* Q2 EPS 33 cents vs Street view 23 cents
* Sales fall, miss expectations
* Working with retailers to align toy shipments with demand
* Shares rise 5 pct in early trading
By Dhanya Skariachan
July 23 Hasbro Inc, the second-largest U.S. toymaker, topped Wall Street's profit expectations for the first time in six quarters due to better inventory management and market share gains, sending its shares up 5 percent on Monday.
The company, home to brands such as Monopoly, G.I. Joe, Nerf and Mr. Potato Head, said it had managed to cut inventory levels in the first two quarters of the year, and was working with U.S. retailers to shift toy deliveries closer to the peak consumer demand periods in the third and fourth quarters.
It now expects 2 percent to 4 percent more of its full-year revenue to be made in the second half of the year.
The news comes as toy companies prepare for the all-important holiday selling season, when many of them make more than one-third of their annual sales.
Like many companies, Hasbro was hurt at holiday time last year when demand in the United States and Canada tapered off after a strong start.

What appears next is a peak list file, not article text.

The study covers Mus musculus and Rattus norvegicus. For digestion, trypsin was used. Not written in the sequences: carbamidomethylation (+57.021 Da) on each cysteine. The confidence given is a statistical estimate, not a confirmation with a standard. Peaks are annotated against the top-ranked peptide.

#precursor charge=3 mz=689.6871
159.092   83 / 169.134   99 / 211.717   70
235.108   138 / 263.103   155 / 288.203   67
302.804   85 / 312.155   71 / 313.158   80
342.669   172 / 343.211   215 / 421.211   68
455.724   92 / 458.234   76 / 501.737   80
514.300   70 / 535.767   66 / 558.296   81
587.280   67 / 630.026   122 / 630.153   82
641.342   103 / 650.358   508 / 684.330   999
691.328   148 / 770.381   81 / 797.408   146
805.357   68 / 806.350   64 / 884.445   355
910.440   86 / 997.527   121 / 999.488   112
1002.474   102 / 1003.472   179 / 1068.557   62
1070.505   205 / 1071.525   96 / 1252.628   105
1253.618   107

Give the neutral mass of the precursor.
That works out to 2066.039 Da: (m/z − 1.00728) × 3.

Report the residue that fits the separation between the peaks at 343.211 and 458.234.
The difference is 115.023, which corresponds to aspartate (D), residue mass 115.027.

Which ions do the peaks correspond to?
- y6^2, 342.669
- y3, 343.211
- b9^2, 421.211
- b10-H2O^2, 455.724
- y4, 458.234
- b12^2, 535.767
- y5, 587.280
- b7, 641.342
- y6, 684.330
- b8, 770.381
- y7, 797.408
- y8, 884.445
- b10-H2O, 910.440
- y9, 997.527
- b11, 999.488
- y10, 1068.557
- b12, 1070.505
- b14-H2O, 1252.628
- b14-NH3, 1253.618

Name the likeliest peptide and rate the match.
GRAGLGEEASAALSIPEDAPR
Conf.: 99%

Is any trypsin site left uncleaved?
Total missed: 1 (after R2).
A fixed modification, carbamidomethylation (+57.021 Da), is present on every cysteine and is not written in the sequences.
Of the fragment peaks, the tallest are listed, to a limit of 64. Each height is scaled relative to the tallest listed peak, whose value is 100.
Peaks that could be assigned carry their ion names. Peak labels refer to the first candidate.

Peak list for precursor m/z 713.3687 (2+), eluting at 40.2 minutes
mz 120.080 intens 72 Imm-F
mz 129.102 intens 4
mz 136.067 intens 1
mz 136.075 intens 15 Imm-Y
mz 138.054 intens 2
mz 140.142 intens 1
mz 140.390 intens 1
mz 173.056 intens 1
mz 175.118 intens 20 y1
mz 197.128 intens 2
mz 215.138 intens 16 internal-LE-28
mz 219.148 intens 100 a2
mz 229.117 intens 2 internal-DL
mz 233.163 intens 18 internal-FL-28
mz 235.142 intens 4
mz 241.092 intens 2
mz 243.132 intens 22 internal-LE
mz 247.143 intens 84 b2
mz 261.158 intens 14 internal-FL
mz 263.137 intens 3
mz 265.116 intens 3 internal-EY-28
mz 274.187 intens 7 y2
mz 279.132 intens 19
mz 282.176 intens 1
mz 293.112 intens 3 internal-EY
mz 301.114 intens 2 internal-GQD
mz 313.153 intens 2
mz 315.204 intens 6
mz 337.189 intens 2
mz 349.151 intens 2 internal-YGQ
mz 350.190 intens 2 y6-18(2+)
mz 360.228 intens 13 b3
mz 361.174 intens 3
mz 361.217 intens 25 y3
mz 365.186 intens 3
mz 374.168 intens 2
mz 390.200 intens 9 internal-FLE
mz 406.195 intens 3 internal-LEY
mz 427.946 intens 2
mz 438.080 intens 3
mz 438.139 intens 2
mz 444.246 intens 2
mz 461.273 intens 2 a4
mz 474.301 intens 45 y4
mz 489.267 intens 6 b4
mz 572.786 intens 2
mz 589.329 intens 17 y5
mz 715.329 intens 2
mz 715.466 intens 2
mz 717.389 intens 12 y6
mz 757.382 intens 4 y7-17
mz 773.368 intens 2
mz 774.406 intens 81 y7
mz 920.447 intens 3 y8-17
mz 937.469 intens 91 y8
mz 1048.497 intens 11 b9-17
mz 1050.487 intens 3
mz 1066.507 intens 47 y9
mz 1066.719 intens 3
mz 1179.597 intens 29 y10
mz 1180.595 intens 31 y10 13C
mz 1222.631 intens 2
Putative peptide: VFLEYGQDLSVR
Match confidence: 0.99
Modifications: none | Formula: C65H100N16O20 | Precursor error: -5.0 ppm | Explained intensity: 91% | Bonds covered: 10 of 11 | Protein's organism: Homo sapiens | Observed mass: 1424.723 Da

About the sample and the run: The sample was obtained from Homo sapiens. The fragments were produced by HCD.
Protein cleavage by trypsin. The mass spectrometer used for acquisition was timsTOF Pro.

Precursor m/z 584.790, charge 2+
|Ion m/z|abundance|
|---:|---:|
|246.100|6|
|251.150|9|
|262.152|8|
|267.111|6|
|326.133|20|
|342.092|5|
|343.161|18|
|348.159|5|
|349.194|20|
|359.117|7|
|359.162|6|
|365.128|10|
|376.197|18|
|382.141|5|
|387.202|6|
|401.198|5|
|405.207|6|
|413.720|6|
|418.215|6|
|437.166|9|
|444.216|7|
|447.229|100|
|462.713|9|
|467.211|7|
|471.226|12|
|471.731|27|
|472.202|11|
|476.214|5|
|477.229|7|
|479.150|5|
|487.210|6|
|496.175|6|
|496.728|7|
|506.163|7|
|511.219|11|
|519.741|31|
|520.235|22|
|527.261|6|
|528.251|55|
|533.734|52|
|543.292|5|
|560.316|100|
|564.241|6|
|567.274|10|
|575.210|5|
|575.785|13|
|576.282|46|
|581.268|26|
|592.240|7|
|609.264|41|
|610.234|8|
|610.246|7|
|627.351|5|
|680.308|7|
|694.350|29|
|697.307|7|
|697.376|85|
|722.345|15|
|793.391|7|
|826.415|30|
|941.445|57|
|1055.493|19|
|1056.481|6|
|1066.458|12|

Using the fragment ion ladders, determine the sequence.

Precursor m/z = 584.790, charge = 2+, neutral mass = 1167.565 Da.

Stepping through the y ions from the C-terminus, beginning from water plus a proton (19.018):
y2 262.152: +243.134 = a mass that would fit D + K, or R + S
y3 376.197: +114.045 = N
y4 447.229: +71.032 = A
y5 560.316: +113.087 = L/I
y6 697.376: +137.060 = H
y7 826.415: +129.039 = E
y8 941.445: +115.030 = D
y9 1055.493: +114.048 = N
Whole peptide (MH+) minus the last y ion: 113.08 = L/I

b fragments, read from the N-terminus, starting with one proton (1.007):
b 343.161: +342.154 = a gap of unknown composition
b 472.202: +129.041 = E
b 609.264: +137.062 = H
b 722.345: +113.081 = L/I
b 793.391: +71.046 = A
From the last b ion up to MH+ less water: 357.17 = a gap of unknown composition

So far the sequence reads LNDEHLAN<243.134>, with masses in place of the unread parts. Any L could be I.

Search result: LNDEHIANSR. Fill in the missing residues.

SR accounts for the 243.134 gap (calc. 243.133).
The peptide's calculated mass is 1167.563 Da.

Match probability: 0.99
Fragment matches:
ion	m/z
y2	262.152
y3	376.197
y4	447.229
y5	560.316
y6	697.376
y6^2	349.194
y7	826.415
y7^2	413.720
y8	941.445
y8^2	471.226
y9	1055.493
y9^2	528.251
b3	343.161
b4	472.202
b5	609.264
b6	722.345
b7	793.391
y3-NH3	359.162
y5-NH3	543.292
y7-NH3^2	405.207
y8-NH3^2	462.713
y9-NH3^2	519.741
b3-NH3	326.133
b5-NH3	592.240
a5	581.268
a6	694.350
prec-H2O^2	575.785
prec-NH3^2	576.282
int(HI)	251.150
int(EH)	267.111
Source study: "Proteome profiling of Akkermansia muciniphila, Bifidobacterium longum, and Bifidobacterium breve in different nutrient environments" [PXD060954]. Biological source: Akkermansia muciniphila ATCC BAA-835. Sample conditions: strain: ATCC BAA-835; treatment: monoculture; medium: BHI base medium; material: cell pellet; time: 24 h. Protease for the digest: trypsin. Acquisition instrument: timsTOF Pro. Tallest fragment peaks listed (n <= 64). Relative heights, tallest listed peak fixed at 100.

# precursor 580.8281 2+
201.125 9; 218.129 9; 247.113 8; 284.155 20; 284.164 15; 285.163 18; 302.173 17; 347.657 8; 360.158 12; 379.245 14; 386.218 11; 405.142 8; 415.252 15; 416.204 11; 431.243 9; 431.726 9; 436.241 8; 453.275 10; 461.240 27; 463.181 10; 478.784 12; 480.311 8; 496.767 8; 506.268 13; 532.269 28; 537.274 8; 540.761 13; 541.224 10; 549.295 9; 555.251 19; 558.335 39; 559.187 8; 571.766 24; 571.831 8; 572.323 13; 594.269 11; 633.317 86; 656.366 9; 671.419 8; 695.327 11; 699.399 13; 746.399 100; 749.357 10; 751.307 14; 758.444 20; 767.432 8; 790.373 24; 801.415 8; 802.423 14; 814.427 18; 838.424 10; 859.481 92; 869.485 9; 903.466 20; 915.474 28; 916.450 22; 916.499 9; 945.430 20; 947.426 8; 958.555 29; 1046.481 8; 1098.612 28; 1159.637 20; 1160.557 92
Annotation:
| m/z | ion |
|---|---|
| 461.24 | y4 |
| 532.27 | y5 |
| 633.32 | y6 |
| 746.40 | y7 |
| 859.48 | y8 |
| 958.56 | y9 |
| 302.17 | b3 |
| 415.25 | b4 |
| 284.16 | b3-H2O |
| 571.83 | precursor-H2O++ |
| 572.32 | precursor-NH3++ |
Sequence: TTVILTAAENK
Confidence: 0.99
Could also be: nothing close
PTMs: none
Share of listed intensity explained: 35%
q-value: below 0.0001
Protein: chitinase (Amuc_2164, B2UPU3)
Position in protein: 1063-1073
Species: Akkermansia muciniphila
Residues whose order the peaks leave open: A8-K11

Hasbro, which counts retailers Wal-Mart Stores Inc, Target Corp and Toys R Us Inc as its top customers, said second-quarter net profit fell to $43.4 million, or 33 cents a share, from $58 million, or 42 cents a share, a year earlier.
Analysts on average were expecting 23 cents a share, according to Thomson Reuters I/B/E/S.
"In the U.S. and Canada, we have gained (market) share and the teams are focused on returning to historical levels of operating profit," CEO Brian Goldner said in a statement.
Hasbro was on track to achieve that goal, Goldner added on a conference call.
Stifel analyst Drew Crum pointed out that Hasbro's gross margin of 61.6 percent was above his estimate of 59.4 percent, calling it a "similar surprise to what Mattel showed."
Last week, Mattel Inc also beat Wall Street profit expectations by keeping a tight lid on costs.
The toy makers join other U.S. companies that have been working hard to improve productivity and cut costs to combat lackluster sales both at home and in Europe.
Hasbro's sales missed analysts' expectations due to weakness in key markets such as the United States and Canada. Total sales fell 11 percent to $811.5 million, while analysts had expected $828.6 million. Revenue at its U.S. and Canada segment fell 19 percent to $406.6 million.
A stronger dollar also hurt the toymaker.
Hasbro reiterated its outlook for the year on Monday. It expects revenue and earnings per share to increase in 2012, excluding the impact of foreign exchange.
Hasbro's shares rose $1.72, or about 5 percent, to $34.54 in early Nasdaq trading.